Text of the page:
Mezzo-soprano Lorraine Hunt Lieberson made relatively few studio recordings, but particularly since her death in 2006, more and more live recordings of recitals have been surfacing. This album draws on two live performances with the Boston-based Philharmonia Baroque Orchestra led by Nicholas McGegan, one from 1991 and one from 1995. Hunt Lieberson had the kind of voice, musicianship, and presence that left critics groping for superlatives, but in his program notes for this recording, Stephen Wadsworth did a good job encapsulating her unique qualities, her "…music-making of thrilling passion yet absolute freedom… singing of shape-shifting colors and sounds which draw word and note, melody and harmony into a darkly tinged, heat-seeking truth."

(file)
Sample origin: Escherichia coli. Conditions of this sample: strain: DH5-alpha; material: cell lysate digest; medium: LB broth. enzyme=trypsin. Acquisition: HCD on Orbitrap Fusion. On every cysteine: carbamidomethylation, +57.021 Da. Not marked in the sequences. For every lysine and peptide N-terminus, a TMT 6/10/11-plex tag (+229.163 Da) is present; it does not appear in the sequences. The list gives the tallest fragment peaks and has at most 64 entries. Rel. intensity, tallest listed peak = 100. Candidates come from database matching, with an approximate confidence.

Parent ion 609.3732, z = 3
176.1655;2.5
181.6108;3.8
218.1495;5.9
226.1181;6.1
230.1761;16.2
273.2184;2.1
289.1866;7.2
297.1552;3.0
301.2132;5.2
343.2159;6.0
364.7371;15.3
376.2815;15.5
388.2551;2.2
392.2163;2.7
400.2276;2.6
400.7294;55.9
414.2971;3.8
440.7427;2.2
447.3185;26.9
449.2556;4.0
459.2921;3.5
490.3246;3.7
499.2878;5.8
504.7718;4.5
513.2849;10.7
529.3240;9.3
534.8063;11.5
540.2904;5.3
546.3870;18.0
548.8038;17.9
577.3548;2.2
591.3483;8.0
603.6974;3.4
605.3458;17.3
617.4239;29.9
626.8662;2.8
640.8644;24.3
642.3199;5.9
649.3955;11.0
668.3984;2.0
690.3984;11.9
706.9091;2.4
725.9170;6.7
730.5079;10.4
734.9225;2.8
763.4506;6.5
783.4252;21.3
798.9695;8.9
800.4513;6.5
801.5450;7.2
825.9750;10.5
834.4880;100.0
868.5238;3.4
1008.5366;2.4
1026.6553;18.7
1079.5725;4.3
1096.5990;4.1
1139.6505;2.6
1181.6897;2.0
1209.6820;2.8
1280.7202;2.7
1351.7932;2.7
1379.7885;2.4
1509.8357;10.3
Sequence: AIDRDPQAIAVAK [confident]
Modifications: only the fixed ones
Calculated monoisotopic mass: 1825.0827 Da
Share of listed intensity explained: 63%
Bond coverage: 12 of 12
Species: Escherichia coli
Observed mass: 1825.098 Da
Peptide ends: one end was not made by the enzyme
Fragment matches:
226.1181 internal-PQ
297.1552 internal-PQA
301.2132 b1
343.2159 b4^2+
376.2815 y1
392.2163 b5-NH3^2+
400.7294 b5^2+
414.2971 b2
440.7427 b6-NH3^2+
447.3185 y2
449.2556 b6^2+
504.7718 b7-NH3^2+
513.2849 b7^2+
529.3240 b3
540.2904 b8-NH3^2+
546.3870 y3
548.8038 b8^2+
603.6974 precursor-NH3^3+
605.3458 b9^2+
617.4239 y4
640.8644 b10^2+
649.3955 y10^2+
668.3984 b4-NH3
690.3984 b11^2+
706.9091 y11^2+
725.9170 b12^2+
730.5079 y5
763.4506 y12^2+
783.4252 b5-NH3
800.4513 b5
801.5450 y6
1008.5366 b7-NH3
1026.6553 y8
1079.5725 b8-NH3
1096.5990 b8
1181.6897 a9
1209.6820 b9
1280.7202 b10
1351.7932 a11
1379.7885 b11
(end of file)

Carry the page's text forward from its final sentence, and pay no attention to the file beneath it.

The inclusion of Berlioz's Les Nuits d'été makes this release particularly valuable because the 19th century was a segment of the repertoire in which Hunt Lieberson was not frequently engaged. The warmth and focus of her interpretation make it clear that she would have as easily excelled in this repertoire, had she chosen it, as she did in music of the Baroque and Contemporary eras. Berlioz was a composer with whom she had a special affinity; two of her very few 19th century operatic roles were Dido in Les Troyens and Béatrice in Béatrice et Bénédict. Her voice is sensuous and richly colored, with a shimmering luminescence, and she brings her typically penetrating musical and psychological integrity to each of the songs in the cycle. "Villanelle" practically shivers with energy, and the melting loveliness of "Le Spectre de la rose" is intoxicating. Handel was the composer with whom Hunt Lieberson was most closely associated and these arias are evidence of her absolute mastery of his style and her uncanny ability to invest his characters with indelible individuality. In "L'angue offeso mai riposa," from Giulio Cesare, she conveys Sesto's swerving dangerously out of control with alarming fury and abandon. At the other end of the expressive spectrum is the aching tenderness she brings to "Vieni, o figlio, e mi consola," from Ottone. The performances by Nicholas McGegan and Philharmonia Baroque Orchestra are world class in their nuanced subtlety and attention to period detail. The players use original instruments or reproductions, and the wind sound, particularly in the Berlioz, is revelatory; his music is normally played using modern instruments, but these are the wind sounds the composer would have known and written for. The audio fidelity is excellent for live recordings, immediate and life-like with a warm, finely detailed ambience. There is some stage and audience noise, but it's at a low level and rarely intrusive. In the Handel selections, tape bleed-through is occasionally evident in quieter passages, and some distant traffic noise is audible.